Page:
“That can be easier said than done,” she says. “Figuring out how to get the training required to do that can be tricky.” But will the “Great Resignation” lead to a “great retraining” for workers who want to access jobs with better pay, benefits and working conditions?
Erin Hatton, associate professor of sociology at the University at Buffalo in New York, says the pandemic caused especially difficult conditions for consumer-facing workers, including risk of COVID-19 exposure and the responsibility to enforce mask compliance on customers, which created an “undue burden on workers they’re just not willing to deal with.” Pandemic-weary workers are questioning the value of their jobs, Hatton says, and this self-reflection may stir workers to switch fields — or at least attempt to. It’s doubtful, say experts like Anthony Carnevale, director of the Georgetown University Center on Education and the Workforce. He chalks it up to this: The U.S. isn’t very good at retraining workers.
WHY YOU MAY NEED TO RESKILL TO GET A NEW CAREER Changing careers often requires a new credential (a degree or certificate), meaning you’ll need some type of higher education. Employers across labor sectors require workers to have certain credentials, even in fields that used to be accessible without one.
Consider, for example, auto mechanics. Carnevale says this profession now requires a greater need for skilling, or training, in both mechanics and electronics. “It used to be you flip open the hood on your car and you could get out a wrench and fiddle with this and that, but you can’t do that anymore,” Carnevale says. “There really is an increase in skill requirements because of many reasons, but largely it’s tech-based.” NUMEROUS OBSTACLES TO RETRAINING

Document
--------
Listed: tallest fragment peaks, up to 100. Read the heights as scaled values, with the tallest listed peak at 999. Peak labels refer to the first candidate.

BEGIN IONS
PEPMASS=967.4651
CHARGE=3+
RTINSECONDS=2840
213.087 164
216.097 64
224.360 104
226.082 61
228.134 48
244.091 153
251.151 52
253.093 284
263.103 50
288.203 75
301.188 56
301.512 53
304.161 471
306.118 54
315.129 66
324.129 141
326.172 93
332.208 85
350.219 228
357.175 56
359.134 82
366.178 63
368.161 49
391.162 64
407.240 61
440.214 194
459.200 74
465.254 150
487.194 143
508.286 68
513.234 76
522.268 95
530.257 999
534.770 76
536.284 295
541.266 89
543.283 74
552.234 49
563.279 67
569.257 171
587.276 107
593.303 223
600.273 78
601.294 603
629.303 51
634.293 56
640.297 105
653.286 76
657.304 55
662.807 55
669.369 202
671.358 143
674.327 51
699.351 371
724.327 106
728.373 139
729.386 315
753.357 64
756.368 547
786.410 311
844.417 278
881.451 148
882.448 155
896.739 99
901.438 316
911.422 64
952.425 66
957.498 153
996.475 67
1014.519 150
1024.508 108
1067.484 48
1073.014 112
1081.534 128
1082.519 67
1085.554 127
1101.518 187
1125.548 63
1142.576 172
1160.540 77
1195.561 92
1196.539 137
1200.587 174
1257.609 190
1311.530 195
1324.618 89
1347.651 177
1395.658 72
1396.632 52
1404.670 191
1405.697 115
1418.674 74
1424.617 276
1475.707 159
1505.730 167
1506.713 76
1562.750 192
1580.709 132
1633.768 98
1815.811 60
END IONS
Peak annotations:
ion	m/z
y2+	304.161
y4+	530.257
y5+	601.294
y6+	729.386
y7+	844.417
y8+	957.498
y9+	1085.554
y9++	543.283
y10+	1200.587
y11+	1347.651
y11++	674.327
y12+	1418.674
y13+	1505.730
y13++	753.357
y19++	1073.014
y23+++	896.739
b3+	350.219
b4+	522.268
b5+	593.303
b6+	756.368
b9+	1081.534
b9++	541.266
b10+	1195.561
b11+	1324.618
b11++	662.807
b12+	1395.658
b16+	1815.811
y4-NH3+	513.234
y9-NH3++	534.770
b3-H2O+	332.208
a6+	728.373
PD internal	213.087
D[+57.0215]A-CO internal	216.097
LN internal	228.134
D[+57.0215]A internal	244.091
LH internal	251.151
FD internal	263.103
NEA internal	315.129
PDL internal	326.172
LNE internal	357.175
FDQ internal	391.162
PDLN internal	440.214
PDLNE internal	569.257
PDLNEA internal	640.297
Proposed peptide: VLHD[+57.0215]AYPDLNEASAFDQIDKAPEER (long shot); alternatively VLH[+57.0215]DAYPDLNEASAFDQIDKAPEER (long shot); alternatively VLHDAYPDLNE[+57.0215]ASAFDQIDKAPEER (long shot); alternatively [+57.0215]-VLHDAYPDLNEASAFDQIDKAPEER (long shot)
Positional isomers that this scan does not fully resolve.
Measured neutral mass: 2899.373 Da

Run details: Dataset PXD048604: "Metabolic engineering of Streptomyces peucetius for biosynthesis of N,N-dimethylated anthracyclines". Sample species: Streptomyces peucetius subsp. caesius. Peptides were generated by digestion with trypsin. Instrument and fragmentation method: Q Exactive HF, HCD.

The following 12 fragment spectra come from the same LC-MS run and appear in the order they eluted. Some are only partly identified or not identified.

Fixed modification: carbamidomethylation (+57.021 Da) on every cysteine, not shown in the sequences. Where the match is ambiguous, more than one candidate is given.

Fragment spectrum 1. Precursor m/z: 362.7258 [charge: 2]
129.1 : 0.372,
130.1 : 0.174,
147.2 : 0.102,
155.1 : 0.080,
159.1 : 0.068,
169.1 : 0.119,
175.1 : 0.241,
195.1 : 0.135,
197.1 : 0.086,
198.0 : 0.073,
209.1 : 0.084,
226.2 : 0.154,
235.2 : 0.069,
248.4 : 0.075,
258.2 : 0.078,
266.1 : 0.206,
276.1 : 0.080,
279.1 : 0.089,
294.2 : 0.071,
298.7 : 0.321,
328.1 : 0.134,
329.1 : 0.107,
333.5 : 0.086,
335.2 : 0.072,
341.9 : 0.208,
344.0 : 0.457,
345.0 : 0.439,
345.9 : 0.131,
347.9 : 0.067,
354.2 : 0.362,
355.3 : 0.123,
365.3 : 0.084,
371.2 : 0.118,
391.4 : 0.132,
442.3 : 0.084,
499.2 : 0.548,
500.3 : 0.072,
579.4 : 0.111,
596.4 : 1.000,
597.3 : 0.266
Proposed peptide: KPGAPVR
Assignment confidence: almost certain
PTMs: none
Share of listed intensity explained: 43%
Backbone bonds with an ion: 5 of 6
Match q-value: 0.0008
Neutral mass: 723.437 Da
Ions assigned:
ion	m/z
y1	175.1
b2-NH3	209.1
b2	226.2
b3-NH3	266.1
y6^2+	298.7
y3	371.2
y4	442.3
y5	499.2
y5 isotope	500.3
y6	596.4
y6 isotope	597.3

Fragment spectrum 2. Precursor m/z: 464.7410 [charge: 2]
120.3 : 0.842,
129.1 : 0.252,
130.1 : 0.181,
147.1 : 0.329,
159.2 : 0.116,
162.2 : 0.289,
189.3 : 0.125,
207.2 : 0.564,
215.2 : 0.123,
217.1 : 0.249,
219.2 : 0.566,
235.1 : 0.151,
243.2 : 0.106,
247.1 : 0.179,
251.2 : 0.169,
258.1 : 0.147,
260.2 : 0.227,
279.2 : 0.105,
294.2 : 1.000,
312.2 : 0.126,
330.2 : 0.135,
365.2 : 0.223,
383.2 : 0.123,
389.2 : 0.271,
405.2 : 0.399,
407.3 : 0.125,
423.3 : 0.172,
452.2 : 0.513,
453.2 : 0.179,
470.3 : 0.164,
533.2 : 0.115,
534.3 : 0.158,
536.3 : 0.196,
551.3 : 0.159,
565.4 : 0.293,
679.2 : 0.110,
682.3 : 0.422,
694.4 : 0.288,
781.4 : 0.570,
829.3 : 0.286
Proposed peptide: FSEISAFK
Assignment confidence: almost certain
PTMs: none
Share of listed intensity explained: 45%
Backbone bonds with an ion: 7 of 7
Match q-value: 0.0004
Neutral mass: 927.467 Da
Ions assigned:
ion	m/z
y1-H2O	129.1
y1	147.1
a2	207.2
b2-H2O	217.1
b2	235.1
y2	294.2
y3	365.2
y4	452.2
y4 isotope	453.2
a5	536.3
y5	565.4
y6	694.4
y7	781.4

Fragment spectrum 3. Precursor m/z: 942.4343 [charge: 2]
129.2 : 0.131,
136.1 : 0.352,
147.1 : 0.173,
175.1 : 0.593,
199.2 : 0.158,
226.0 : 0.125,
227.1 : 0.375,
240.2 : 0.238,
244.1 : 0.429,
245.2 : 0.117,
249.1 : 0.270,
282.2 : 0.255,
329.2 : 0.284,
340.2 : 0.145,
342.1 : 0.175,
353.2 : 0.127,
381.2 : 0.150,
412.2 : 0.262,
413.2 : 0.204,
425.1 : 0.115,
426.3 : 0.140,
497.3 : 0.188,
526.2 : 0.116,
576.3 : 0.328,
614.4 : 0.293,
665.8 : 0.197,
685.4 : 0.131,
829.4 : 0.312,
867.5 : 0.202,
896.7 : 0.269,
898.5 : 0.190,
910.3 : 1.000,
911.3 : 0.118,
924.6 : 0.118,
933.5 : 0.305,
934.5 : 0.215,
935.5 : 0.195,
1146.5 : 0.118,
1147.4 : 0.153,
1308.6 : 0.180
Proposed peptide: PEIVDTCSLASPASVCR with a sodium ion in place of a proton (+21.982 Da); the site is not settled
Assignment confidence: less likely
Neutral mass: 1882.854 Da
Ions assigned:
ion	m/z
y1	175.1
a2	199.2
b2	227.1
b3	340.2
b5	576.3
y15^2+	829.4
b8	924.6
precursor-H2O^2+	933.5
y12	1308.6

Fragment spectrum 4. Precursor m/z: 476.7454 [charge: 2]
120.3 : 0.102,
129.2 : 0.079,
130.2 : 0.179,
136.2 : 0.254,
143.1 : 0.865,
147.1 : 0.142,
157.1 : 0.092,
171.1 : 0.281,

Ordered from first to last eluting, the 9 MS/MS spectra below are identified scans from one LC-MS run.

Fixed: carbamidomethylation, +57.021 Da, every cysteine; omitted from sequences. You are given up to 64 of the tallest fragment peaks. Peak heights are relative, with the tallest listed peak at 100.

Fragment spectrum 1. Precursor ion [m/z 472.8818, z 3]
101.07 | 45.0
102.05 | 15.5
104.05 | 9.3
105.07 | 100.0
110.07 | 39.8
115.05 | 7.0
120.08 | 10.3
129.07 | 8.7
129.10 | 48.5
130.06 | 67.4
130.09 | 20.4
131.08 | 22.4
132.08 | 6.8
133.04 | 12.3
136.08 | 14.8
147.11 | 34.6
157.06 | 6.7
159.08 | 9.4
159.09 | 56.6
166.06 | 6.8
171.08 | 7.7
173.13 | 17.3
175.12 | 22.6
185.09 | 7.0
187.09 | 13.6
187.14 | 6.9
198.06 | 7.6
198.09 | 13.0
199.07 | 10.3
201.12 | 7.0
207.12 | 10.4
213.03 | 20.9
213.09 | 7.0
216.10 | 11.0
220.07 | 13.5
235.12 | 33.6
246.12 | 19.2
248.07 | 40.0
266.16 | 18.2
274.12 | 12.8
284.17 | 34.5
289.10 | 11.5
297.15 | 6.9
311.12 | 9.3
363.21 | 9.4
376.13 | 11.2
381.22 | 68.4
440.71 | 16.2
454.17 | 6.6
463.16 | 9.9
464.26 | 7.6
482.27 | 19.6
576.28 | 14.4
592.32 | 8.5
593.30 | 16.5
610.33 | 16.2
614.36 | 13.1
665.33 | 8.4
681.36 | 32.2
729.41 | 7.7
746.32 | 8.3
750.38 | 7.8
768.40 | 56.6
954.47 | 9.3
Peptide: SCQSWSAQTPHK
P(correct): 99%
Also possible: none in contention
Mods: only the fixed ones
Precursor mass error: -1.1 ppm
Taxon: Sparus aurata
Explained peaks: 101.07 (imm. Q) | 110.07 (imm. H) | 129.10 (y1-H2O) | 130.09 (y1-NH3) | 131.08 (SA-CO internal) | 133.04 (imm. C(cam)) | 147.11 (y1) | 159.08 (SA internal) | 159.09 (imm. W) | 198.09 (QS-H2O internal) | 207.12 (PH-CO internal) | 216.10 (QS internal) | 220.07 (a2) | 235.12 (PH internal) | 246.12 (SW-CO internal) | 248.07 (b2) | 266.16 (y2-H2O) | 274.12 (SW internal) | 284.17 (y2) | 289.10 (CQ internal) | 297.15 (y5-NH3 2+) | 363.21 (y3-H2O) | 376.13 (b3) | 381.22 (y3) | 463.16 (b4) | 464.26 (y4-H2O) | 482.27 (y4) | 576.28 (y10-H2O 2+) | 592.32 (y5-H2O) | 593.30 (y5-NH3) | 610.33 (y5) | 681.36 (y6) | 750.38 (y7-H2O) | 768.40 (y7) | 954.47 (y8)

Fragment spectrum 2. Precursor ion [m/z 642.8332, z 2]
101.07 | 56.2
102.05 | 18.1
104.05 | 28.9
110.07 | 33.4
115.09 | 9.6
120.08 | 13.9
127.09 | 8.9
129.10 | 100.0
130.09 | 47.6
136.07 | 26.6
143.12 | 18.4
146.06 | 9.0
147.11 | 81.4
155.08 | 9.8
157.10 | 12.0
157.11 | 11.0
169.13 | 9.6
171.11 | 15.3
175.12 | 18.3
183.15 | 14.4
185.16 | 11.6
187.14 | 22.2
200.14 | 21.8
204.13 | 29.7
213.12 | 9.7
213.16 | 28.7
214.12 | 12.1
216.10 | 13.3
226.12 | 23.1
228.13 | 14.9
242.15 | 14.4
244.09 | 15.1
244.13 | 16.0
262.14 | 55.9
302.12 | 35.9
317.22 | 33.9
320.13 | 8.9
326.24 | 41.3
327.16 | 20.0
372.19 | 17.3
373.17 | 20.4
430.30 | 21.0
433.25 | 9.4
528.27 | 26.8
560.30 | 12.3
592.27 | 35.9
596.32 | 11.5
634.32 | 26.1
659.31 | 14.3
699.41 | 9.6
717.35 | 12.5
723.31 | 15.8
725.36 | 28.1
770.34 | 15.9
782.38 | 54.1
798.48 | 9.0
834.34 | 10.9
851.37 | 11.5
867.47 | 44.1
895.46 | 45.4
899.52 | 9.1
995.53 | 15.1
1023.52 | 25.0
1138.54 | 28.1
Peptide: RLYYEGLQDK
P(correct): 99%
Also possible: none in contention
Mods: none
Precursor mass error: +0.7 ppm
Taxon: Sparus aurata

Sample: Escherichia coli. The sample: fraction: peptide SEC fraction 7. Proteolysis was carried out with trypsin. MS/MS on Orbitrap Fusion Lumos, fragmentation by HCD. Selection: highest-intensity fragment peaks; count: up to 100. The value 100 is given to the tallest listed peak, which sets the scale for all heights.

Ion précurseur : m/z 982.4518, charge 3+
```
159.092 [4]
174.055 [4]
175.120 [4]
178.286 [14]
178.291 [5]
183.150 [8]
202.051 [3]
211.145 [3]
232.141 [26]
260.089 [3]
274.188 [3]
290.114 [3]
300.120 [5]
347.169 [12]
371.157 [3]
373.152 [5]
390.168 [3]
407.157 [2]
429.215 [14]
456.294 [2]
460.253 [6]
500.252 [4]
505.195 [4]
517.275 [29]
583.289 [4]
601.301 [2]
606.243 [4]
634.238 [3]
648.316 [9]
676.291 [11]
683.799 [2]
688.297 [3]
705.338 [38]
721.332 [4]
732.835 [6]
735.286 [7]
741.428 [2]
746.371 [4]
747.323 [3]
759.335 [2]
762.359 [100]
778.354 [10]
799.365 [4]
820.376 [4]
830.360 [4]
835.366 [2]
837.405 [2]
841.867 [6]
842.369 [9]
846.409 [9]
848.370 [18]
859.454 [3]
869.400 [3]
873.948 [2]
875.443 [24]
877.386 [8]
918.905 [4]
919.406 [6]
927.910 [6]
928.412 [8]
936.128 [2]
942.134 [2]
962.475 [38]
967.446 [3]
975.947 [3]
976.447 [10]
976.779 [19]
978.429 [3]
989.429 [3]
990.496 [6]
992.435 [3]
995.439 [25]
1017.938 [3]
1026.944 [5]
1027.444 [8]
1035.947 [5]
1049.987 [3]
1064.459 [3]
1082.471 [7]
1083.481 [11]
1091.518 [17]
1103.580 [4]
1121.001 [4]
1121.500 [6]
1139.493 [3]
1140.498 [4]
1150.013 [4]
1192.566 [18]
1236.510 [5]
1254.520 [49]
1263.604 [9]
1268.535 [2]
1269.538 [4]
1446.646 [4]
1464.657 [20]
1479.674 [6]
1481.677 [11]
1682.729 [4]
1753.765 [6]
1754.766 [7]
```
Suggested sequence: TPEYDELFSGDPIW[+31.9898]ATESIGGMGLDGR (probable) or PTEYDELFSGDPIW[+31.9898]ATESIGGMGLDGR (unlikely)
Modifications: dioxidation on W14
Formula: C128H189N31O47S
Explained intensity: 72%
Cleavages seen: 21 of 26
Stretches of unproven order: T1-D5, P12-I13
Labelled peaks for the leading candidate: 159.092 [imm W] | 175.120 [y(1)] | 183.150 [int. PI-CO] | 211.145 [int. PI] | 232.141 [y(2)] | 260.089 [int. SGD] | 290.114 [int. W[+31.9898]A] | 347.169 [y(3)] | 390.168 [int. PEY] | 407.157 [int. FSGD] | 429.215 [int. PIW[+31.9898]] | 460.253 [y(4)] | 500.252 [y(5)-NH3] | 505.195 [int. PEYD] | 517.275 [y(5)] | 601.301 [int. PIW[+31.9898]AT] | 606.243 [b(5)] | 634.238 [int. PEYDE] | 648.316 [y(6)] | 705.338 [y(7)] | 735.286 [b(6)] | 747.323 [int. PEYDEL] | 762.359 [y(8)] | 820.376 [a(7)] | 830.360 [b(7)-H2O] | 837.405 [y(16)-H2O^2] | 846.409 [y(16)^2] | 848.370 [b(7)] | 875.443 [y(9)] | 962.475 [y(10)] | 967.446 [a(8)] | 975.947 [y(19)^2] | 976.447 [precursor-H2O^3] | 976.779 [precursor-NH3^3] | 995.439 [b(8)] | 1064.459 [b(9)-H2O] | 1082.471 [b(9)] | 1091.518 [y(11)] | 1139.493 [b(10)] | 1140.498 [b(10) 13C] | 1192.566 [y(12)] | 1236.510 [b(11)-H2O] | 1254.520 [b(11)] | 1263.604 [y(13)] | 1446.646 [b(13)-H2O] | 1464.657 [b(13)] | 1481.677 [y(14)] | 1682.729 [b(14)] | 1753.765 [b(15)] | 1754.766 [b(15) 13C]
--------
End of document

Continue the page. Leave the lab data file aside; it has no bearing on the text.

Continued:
Hatton says “changing careers in a significant way” is particularly challenging for those who lack the time and money to train in a new field while balancing obligations like paying rent or a mortgage. Elder care and child care can also increase the burden. Retraining challenges are largely due to a lack of social support, and the onus is on the individual to figure it out on their own, says Katie Spiker, managing director of government affairs for the National Skills Coalition, a nonprofit organization that aims to raise skills of American workers across industries. She and other experts say federal investments and policies are crucial to solving unemployment, which has yet to reach pre-pandemic lows, and get workers reskilled.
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